b.12 March 1911 d.15 March 1995
MB BS Durh(1934) MD(1937) MRCP(1937) FRCP(1969)
Ben Gottlieb was born in Hungary into a phenomenal family, an extraordinary fusion of medical and musical prowess. The father, Berl, enjoyed world fame as a great European cantor, but his renown was embellished by his choral arrangement with his three sons. Ben, the youngest, had a thrilling falsetto, sadly and inevitably to break. Despite their vocal talents two of the sons regarded medicine as their ultimate destiny. Ben studied medicine at Durham University Medical School and went on to hold junior posts in Newcastle-upon-Tyne and in the London area.
He was appointed as a consultant in internal medicine at St Mary Abbotts Hospital in 1947. Ben’s staid dignified appearance belied a genuine tenderness and concern for his patients and their families. He pioneered an interest in the nutrition of families and in specific vitamin deficiencies. He also carried out meticulous detailed analysis of the interrelation between families and the wider community. He took the teaching of medicine seriously, especially of nutrition, and his students appreciated his grave and disciplined approach to teaching.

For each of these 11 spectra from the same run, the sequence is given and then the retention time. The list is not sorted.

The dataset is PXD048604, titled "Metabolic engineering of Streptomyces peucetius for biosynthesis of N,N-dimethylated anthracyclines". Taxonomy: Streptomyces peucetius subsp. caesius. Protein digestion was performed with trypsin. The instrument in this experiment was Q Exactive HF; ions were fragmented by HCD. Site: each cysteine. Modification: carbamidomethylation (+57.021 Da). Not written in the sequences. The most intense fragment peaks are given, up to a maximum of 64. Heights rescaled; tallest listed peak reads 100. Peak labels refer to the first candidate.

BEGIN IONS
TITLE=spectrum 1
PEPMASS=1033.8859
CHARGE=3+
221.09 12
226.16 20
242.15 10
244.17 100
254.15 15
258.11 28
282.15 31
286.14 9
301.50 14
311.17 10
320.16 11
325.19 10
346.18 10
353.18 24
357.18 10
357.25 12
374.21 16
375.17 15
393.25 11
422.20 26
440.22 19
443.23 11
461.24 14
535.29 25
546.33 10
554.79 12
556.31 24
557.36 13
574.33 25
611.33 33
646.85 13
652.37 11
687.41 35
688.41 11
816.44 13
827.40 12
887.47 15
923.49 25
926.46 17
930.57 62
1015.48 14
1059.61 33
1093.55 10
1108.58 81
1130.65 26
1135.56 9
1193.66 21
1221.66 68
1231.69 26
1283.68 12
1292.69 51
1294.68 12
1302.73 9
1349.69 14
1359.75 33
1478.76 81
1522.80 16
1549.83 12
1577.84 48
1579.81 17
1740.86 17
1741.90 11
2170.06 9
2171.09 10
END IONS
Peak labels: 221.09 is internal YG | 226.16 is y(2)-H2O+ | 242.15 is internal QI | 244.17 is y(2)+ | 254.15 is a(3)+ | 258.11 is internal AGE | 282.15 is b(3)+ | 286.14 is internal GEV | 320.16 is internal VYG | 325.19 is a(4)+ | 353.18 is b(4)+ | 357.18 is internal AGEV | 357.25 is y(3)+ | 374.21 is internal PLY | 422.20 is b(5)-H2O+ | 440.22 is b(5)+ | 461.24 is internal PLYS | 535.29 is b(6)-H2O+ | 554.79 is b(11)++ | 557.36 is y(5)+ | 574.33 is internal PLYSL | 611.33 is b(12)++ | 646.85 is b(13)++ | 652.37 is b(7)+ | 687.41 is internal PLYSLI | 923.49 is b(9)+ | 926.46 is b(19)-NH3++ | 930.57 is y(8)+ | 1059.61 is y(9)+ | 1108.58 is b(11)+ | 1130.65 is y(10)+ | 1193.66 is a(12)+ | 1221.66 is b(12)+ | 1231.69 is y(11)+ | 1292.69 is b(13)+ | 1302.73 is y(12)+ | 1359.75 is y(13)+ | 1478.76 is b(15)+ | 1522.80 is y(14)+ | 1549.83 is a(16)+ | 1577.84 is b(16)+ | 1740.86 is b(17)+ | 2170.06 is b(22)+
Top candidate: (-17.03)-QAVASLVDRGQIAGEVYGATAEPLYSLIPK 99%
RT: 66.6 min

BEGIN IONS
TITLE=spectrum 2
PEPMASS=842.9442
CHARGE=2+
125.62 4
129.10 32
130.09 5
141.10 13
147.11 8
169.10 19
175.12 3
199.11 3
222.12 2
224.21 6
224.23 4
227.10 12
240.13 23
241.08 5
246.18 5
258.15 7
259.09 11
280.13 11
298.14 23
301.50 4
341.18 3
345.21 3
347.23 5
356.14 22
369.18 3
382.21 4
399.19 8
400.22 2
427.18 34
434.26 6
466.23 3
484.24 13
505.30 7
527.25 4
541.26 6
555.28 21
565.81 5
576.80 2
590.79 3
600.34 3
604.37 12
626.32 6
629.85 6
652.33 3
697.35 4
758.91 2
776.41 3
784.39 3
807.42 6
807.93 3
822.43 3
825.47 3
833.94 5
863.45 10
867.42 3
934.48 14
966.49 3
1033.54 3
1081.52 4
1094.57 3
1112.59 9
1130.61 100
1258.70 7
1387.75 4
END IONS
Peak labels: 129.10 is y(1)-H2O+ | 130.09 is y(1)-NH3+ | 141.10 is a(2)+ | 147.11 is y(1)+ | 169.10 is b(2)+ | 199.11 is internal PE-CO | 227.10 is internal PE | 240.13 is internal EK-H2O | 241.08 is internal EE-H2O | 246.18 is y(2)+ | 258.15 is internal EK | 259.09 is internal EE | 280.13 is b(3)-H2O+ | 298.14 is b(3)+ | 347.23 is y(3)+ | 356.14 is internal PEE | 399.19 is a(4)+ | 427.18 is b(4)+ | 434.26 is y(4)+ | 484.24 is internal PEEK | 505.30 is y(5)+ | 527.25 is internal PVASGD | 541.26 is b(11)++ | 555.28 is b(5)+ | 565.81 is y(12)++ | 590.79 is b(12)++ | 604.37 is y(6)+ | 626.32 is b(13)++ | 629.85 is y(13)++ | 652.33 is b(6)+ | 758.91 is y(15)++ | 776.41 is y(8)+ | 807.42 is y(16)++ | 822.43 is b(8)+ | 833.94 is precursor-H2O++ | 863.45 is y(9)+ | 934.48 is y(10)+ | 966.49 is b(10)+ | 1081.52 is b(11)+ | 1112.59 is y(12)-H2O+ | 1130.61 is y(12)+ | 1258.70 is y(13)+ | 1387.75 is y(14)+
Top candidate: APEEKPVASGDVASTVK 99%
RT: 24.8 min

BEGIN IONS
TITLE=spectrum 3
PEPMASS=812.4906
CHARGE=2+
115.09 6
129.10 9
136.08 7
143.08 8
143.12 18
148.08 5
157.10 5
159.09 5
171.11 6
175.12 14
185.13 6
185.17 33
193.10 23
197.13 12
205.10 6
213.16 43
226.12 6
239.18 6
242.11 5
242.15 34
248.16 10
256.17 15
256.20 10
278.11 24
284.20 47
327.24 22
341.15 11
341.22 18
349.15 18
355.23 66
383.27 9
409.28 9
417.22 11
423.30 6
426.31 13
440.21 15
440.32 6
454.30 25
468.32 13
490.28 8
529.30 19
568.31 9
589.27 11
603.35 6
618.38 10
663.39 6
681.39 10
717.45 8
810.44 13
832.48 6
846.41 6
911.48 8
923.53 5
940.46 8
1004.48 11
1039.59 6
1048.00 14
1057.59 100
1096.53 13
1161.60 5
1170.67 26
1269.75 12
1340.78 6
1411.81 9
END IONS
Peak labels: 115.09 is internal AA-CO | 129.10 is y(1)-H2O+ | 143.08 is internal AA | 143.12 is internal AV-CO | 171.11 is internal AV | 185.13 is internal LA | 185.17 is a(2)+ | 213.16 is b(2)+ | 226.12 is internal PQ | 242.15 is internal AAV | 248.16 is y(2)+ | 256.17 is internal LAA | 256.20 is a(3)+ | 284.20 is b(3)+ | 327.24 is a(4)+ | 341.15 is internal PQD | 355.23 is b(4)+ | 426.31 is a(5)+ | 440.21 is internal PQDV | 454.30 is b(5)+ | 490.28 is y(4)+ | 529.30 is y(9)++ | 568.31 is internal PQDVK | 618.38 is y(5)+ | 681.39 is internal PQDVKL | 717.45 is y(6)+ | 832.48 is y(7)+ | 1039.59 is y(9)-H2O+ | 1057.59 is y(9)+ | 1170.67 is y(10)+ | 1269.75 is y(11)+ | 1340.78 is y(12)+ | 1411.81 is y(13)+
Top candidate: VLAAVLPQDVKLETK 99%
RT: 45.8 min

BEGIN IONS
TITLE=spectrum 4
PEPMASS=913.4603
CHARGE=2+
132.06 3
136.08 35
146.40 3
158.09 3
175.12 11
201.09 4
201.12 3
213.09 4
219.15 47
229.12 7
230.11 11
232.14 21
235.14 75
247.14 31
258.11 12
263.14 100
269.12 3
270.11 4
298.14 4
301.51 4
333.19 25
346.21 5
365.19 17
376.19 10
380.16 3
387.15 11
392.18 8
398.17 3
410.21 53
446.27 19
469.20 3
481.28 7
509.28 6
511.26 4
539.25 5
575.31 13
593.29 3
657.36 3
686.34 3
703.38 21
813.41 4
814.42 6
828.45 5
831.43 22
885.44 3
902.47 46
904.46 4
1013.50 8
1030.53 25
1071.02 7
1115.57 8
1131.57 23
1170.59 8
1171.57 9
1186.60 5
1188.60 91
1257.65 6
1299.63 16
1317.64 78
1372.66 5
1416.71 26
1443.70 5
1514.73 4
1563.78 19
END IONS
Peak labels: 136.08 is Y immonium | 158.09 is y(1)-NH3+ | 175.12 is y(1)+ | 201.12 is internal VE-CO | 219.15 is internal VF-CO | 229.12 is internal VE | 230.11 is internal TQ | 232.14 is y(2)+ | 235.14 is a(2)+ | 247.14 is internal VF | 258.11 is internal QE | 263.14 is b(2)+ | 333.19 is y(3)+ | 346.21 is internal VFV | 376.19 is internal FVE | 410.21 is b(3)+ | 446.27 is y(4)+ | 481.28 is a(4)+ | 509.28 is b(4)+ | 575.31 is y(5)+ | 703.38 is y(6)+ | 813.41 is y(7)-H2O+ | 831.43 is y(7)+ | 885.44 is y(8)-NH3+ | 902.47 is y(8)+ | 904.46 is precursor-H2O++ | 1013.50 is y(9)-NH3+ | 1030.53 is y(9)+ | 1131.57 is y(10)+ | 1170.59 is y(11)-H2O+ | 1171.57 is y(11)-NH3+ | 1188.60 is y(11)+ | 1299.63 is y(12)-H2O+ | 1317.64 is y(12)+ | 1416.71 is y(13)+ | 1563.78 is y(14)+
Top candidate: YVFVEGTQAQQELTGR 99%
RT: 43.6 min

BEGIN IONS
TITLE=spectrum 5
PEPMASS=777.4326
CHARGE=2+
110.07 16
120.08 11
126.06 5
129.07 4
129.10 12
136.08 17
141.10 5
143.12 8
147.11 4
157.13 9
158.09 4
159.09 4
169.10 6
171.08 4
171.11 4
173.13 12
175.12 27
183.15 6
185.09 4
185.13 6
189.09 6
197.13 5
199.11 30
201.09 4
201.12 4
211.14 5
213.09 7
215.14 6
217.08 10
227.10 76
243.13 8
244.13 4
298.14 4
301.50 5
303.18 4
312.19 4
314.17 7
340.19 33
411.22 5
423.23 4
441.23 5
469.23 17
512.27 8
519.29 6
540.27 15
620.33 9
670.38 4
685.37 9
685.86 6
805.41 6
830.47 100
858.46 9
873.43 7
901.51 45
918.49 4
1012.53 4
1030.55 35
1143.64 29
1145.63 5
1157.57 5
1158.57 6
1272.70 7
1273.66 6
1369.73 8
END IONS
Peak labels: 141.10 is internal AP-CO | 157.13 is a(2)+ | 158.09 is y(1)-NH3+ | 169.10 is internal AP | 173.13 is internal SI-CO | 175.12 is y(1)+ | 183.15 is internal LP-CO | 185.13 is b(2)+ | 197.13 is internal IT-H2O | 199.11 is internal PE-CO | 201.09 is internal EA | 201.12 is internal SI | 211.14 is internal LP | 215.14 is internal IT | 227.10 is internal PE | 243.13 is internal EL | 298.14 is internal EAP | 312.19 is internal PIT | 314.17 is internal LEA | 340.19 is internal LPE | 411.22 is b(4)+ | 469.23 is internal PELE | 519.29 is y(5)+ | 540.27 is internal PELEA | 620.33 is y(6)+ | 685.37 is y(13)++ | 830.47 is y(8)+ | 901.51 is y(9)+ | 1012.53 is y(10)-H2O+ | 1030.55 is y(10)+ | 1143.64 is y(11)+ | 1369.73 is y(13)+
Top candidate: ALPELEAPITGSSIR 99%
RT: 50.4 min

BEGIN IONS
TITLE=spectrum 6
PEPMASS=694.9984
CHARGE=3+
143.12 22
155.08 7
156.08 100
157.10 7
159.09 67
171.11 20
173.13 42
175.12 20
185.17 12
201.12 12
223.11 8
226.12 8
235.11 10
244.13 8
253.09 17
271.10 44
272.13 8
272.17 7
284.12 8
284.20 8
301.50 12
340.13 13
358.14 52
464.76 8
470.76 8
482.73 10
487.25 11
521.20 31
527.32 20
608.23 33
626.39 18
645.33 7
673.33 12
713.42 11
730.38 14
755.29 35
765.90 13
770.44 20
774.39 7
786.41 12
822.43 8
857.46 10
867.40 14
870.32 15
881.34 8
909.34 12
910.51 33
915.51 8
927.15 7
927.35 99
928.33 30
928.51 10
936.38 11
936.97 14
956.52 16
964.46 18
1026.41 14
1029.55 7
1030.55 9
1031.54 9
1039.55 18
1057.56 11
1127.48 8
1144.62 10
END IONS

He found himself keenly challenged by the effective neuro-endocrine management of tumours such as massive phaeochromocytoma. But of particular significance was his strong physiological inclination in his search for the humoral factors first associated principally with the effective diagnosis and management of phaeochromocytoma and other hormone secreting tumours.
His scientific enquiring mind was especially illustrated by the serial and carefully planned sequence of experiments on dogs which helped to clarify the role of gastrointestinal hormones in the pathways of glucose metabolism and gluconeogenesis, and he pursued this physiological experimentation as profoundly as he could.
He had in the process helped to motivate an excellent team of enthusiastic physiological colleagues in New York. This was his natural bent and life was too short to pursue all his physiological objectives to their natural conclusions. As a truly dedicated clinician with limited resources he set an outstanding example on both sides of the Atlantic.
He married Muriel Esther Frances Drukker in 1940 and they had a son and two daughters.
(Volume X, page 173)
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